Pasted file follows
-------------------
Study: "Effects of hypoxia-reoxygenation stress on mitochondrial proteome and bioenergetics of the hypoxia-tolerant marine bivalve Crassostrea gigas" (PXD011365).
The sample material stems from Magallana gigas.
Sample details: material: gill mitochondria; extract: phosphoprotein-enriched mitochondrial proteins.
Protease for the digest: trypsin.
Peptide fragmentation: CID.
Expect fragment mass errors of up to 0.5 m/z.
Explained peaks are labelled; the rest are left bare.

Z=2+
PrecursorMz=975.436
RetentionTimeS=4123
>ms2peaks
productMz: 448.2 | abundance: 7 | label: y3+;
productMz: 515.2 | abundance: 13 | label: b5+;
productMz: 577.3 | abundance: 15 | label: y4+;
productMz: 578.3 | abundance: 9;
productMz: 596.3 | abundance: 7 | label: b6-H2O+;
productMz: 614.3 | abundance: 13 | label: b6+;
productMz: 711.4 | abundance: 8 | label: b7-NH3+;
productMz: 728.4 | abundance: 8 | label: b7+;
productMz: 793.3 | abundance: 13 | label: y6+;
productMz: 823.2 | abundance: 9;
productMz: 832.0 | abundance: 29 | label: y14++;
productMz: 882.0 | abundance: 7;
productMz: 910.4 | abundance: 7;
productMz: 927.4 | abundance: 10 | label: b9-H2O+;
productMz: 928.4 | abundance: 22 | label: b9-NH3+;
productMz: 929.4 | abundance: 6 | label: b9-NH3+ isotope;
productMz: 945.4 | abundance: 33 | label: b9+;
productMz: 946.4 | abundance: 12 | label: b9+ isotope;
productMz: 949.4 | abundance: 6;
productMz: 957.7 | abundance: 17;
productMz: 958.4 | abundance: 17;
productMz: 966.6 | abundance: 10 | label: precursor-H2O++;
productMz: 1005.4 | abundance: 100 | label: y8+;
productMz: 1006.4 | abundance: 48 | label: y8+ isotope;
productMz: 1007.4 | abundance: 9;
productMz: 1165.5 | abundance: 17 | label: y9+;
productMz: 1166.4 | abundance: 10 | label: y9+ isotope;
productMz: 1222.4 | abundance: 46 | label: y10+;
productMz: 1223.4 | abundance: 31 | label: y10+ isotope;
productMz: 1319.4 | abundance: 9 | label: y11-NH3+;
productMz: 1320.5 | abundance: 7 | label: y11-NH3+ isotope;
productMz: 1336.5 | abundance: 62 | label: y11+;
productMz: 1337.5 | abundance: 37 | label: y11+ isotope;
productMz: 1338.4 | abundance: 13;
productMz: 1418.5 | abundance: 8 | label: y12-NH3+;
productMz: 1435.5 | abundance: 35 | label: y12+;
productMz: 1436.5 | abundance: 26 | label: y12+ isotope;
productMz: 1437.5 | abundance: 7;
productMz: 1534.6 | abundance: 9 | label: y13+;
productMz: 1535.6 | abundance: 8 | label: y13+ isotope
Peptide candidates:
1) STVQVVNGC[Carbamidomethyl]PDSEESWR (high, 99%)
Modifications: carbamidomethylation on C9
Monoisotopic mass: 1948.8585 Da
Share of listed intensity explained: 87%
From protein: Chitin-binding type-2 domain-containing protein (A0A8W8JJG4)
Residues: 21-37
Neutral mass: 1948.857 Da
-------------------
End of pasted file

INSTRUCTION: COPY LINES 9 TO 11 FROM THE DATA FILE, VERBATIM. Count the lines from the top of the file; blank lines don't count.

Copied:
PrecursorMz=975.436
RetentionTimeS=4123
>ms2peaks